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We Can All Agree These 16 Things Make Us Miserable at Work From unfair pay to working on vacation, here are some of the most common complaints of workers.

By Rose Leadem

Opinions expressed by Entrepreneur contributors are their own.


When it comes to leading a successful business, understanding the wants and needs of your employees is vital. Not only that, but actually paying attention and building relationships with these people is crucial.

Related: 3 Signs That Managers, Not Employees, Are the Problem With Performance Management

On top of issues concerning fair pay, vacation time and growth, did you know that some managers don't even take the time to remember employees' names? It's true: A recent study found that 36 percent of employees complained that their boss didn't know their names. Even more felt undervalued at work, that they weren't paid fairly and like their boss played favorites.

To understand some of the most common, major issues that employees deal with today, here are 16 top complaints of employees and issues in the workplace today.

Disputes handled poorly

When it comes to resolving disputes, many employees are disappointed in how their HR department handles these matters. According to a recent survey by Paychex, nearly a quarter of employees said they were disappointed in how their HR departments handled disputes.

Credit taken for work

It's extremely frustrating after putting in hours and hours of hard work, only to find out that your boss ends up taking the credit. That happens more often than you'd think. According to a survey by Randstad USA, 17 percent of employees said their boss took credit for their ideas.

Lack of growth

Another major issue that many employees face is a lack of a solid support system and not feeling like they can grow in a company. In fact, according to Randstad USA's survey, only 41 percent of surveyed employees felt confident that their boss was helping them to achieve career growth.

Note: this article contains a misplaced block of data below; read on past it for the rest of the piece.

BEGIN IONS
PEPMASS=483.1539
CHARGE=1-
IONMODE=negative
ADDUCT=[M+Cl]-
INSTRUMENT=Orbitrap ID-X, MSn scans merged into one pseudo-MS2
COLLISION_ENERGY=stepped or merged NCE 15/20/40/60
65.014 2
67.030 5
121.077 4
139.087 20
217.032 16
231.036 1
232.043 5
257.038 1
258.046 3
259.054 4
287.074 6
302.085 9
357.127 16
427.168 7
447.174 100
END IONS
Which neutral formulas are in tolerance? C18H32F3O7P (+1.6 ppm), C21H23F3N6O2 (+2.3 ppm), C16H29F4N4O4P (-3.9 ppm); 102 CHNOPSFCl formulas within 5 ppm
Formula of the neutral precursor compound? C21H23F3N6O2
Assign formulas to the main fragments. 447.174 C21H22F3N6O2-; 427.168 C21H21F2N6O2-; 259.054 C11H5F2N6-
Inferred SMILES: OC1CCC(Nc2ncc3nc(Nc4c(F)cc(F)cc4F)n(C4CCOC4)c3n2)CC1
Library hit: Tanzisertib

Related: 5 Inexpensive Ways to Create a Company Culture Like Google's

No inspiration

Randstad USA's survey also discovered that most people don't feel very inspired at work. It found that only 35 percent of employees felt inspired by their bosses.

Poor recognition

Communication is key to a thriving businesses. And when there's a disconnect between managers and employees, a company can expect a number of problems. One major communication-related issue that upset employees is not getting recognized. A survey by Harvard Business Review found that 63 percent of employees felt like they did not get recognized sufficiently for their achievements.

Vacation time handled poorly

An earlier survey found that 80 percent of managers said they believed vacation is important for employees and 69 percent said they actually encouraged employees to take time off. However, according to employees, that may be an exaggeration. Turns out, 67 percent of employees said that they've either never heard anything from their employers about taking time off or if they had they were mixed or negative messages.

Even when on a vacation, many people felt like they couldn't fully unplug and unwind. According to a study, two-thirds of employees admitted to working while they were on vacation.

Unclear directions

When employees don't know exactly what they're supposed to be doing, how could they effectively do their jobs? According to Harvard Business Review, 57 percent of employees complained that their managers didn't give them clear directions.